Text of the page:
French and Dutch buyers
Place of arbitration:
Claimants and Respondent entered into a contract for the supply of a given quantity of rice of a given quality during a given period of time. Claimants allege that Respondent failed to supply the rice despite all required formalities having been carried out. Respondent is accused of seeking to delay performance, of alleging difficulties arising from government action and flooding in the country of exportation, and of attempting to renegotiate the agreed prices. The sales contract contains an arbitration clause referring to the ICC Rules of Arbitration. Respondent refuses to take part in arbitration proceedings. The arbitration therefore continues on an ex parte basis pursuant to Article 15(2) of the 1988 1CC Rules of Arbitration. The Arbitral Tribunal decides to apply to the contract trade usages and generally accepted principles of international trade, as reflected in the 1980 Vienna Convention on the International Sale of Goods and the Unidroit Principles (Article 74.6 of which is referred to for the calculation of damages). The Arbitral Tribunal decides that Respondent was in breach of its obligations and that there was no case of force majeure preventing it from performing. Claimants are awarded damages. Three quarters of the arbitration costs are to be borne by Respondent and the remaining one quarter by Claimant; each party is to bear its own legal expenses.
'The Arbitral Tribunal found that the Respondent failed to comply with its obligations under the Contract and that said failure was not legally justified. It now remains to calculate the amount of compensation due to the Claimants caused by the Respondent's default.
As regards the applicable law on the question of compensation, the Arbitral Tribunal, as previously mentioned, considers that the Parties have expressed their mutual intention to have their relationship governed by general principles of international trade.
The Incoterms 1990 or the UCP 500, to which reference is made in the Contract, contain no provision regarding the effect of the failure by one party to fulfil its obligations under the Contract.
The Arbitral Tribunal considers that this question should be examined in light of generally admitted principles of international trade as contained for example in international treaties. For this reason, the Arbitral Tribunal is of the opinion that the principles embodied in the Vienna Convention on the International Sale of Goods of 1980 (Vienna Sales Convention) reflect widely accepted trade usages and commercial rules. Although the Vienna Sales Convention is not as such directly applicable to the Contract (Vietnam has not ratified this Convention), the Arbitral Tribunal finds that it may refer to its provisions as the expression of usages in the world of international commerce . . .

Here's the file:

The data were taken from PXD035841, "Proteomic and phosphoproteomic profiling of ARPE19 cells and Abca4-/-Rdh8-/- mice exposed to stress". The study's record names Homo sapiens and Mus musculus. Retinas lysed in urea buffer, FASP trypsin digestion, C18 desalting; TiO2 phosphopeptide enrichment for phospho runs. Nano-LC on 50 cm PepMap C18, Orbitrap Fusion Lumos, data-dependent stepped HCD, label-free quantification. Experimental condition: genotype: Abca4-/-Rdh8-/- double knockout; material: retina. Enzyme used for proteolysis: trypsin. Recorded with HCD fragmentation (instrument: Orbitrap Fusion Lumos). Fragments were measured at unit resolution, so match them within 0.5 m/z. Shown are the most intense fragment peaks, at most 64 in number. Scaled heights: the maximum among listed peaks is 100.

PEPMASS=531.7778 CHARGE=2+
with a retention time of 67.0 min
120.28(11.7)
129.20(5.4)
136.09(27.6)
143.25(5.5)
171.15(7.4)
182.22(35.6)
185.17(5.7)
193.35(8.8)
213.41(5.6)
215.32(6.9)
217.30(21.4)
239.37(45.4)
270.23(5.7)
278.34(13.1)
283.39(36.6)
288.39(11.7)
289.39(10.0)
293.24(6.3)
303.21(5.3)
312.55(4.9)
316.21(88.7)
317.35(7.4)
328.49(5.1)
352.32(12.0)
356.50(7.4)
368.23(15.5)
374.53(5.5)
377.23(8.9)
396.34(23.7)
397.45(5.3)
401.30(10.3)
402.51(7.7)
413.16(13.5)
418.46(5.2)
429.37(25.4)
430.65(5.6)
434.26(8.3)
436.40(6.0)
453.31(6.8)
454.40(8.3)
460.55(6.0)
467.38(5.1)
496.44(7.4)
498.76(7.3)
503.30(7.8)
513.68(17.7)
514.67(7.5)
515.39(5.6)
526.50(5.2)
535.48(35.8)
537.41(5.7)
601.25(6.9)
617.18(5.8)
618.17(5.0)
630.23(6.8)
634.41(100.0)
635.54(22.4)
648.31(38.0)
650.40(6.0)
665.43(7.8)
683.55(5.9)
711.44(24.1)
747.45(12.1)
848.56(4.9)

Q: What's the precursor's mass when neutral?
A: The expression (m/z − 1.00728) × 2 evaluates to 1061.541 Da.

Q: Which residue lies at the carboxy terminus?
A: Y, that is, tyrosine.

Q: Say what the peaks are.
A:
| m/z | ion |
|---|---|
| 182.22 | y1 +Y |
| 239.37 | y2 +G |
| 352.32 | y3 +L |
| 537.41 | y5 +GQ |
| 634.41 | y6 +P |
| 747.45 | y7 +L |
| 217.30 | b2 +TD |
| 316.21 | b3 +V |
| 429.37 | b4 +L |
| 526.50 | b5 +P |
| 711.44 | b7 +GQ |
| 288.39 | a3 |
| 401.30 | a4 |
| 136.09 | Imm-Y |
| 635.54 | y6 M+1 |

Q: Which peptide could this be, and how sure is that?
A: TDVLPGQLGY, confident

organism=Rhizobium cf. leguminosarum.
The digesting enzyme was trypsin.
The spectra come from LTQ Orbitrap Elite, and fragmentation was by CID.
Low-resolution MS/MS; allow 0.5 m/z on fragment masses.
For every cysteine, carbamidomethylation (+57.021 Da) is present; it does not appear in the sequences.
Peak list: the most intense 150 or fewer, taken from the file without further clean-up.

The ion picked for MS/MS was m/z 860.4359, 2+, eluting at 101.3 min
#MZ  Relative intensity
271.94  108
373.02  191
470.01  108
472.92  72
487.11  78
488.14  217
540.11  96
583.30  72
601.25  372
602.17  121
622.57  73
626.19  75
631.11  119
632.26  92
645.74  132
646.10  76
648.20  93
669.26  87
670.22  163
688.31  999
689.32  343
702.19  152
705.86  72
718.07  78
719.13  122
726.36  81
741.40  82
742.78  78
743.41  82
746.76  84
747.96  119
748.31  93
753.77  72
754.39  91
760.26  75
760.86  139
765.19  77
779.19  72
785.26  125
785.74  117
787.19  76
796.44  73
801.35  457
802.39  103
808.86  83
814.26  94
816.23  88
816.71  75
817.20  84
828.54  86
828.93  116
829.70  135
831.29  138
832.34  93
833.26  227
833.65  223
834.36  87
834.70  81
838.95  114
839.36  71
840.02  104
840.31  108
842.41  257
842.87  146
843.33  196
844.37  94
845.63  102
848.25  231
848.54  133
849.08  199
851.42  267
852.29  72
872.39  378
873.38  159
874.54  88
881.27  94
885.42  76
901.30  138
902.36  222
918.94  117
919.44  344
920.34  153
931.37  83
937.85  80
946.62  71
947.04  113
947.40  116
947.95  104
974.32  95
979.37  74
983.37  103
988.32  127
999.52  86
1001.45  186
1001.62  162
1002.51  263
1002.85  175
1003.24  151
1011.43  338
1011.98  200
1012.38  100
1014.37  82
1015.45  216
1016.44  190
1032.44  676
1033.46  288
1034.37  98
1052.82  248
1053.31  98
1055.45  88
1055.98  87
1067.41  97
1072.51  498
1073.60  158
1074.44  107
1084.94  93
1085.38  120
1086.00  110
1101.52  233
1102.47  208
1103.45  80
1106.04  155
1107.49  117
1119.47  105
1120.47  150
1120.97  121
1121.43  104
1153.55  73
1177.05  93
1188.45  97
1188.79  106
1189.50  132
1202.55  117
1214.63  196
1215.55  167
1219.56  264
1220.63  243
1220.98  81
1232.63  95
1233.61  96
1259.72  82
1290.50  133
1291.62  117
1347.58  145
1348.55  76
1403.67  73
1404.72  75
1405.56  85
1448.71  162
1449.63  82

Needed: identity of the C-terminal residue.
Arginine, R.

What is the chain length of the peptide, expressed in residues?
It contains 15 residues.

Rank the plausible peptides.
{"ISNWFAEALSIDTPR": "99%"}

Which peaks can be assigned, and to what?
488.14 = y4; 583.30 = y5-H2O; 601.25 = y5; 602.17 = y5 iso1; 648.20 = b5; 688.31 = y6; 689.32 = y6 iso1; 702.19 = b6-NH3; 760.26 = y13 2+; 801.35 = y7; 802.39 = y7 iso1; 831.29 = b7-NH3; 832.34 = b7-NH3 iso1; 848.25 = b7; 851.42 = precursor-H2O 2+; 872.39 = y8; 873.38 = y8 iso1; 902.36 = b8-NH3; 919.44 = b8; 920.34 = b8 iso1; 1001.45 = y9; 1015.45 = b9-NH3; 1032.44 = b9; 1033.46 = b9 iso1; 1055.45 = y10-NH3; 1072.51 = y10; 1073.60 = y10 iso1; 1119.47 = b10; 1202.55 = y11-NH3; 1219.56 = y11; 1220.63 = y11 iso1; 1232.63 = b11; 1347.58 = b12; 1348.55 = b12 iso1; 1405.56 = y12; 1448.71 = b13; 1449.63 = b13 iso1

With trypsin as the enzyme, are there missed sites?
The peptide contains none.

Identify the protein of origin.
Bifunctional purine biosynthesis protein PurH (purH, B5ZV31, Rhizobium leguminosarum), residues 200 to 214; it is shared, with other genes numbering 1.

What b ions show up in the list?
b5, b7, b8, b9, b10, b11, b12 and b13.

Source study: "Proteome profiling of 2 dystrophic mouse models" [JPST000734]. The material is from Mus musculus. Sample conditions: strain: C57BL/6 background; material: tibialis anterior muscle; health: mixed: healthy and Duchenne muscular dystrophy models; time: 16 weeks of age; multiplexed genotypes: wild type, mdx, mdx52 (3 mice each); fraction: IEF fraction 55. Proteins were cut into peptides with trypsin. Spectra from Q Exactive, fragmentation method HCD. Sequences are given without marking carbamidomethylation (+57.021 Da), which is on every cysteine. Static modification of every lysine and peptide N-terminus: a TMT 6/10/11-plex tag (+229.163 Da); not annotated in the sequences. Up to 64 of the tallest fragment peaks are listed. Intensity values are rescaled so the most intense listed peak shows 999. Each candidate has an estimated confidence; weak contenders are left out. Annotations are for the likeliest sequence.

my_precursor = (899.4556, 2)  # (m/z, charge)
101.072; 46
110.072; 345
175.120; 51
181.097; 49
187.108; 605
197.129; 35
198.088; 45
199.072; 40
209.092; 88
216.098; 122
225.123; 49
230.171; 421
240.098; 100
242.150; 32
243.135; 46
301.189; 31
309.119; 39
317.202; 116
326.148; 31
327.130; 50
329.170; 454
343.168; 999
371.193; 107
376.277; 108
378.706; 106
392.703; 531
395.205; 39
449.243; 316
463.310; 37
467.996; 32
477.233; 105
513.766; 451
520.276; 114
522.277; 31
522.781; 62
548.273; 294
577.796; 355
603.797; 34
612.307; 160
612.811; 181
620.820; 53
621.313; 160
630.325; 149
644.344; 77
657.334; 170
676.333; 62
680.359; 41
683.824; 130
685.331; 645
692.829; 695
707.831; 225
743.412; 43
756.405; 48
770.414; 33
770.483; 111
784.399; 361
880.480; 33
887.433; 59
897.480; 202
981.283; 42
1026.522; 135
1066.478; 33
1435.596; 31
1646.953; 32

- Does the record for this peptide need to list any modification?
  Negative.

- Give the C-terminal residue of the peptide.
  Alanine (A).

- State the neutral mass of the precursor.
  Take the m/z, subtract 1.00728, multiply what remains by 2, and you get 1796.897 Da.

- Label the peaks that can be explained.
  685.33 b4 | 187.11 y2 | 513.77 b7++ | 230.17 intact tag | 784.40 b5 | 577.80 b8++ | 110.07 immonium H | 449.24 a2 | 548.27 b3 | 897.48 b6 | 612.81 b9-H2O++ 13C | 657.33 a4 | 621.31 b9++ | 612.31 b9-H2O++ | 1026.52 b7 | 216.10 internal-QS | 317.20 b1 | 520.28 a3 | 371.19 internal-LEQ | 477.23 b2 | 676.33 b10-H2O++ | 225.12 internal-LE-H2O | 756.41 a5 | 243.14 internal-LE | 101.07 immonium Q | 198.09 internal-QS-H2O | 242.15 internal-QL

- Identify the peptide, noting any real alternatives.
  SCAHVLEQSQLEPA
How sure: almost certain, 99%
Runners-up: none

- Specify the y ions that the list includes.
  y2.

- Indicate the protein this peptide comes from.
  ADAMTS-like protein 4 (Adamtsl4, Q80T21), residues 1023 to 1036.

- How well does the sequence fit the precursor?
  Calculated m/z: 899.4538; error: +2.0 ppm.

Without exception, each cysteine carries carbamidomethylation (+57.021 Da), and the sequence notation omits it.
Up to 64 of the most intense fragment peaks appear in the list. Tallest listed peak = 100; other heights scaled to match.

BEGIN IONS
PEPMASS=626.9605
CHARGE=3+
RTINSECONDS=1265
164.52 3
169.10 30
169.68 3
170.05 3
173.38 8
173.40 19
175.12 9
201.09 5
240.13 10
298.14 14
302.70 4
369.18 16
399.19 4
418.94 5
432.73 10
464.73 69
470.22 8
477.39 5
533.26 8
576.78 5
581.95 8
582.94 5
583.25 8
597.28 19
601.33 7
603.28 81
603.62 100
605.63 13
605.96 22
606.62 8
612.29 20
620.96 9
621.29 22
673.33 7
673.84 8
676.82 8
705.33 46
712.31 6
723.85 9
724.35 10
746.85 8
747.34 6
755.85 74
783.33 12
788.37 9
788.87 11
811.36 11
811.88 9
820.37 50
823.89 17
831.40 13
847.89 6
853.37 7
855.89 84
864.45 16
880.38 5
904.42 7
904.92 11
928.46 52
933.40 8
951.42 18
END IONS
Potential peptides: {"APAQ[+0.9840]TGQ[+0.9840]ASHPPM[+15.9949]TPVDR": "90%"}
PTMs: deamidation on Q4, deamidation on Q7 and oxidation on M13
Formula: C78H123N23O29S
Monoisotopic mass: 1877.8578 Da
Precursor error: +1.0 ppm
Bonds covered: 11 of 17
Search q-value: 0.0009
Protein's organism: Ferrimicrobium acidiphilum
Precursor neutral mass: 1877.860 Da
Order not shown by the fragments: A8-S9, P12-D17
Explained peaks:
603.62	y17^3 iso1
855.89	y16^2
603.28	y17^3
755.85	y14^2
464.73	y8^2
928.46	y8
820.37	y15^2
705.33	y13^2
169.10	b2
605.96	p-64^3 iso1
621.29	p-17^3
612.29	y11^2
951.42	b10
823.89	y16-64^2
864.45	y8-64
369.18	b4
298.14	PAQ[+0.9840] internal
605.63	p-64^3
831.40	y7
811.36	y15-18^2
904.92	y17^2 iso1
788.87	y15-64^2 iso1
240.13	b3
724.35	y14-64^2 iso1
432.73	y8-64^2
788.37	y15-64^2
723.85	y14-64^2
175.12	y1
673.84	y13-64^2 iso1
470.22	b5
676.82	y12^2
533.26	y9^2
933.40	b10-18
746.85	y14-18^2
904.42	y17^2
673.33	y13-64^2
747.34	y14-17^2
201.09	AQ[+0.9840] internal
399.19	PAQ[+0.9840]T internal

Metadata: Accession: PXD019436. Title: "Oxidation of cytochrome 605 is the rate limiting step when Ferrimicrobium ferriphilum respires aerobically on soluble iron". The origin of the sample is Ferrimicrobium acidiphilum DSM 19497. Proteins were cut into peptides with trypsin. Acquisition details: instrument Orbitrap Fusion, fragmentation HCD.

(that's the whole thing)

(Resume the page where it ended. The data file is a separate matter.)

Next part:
Article 76 of the Vienna Sales Convention reads as follows:
"(1) If the contract is avoided and there is a current price for the goods, the party claiming damages may, if he has not made a purchase or resale under Article 75, recover the difference between the price fixed by the contract and the current price at the time of avoidance as well as any further damages recoverable under Article 74. ( ...)
(2) For the purposes of the preceding paragraph, the current price is the price prevailing at the place where delivery of the goods should have been made or, if there is no 74 current price at that place, the price at such other place as serves as a reasonable substitute, making due allowance for differences in the cost of transporting the goods."
The method of calculation of damages in the Vienna Sales Convention is analogous to that envisaged by different national laws. . . .
Finally, the Arbitral Tribunal shall refer to the work of the International Institute for the Unification of Private Law (Unidroit). Article 7.4.6 of the Unidroit Principles of International Commercial Contracts provides:
"(1) Where the aggrieved party has terminated the contract and has not made a replacement transaction but there is a current price for the performance contracted for, it may recover the difference between the contract price and the price current at the time the contract is terminated as well as damages for any further harm.
(2) Current price is the price generally charged for goods delivered or services rendered in comparable circumstances at the place where the contract should have been performed or, if there is no current price at that place, the current price at such other place that appears reasonable to take as a reference."
Based on these applicable principles of law, the Claimants are entitled to damages calculated as the difference between the contract price and the relevant market price. The contract price is easily determined by the contractual provisions agreed upon by the Parties, which include the initial Contract and its amendment. . . .
With respect to the determination of the relevant market price, two issues must be addressed. One needs first determine the reference time at which the market price is calculated, and the place of reference. . . .
[Reference to Article 76 CISG and various national laws.]
It results from the foregoing analysis that, unless a current price is not available, damages should be calculated with reference to the market price at the place where delivery of the goods should have been made. In the present case, the goods being sold FOB Ho Chi Minh City port, the place of delivery of the goods for the purposes of this provision is Ho Chi Minh City . . .
As regards the relevant time to refer to the local market price, the Arbitral Tribunal shall apply the general rule according to which the relevant time for specifying the current price is that of the default. . . .'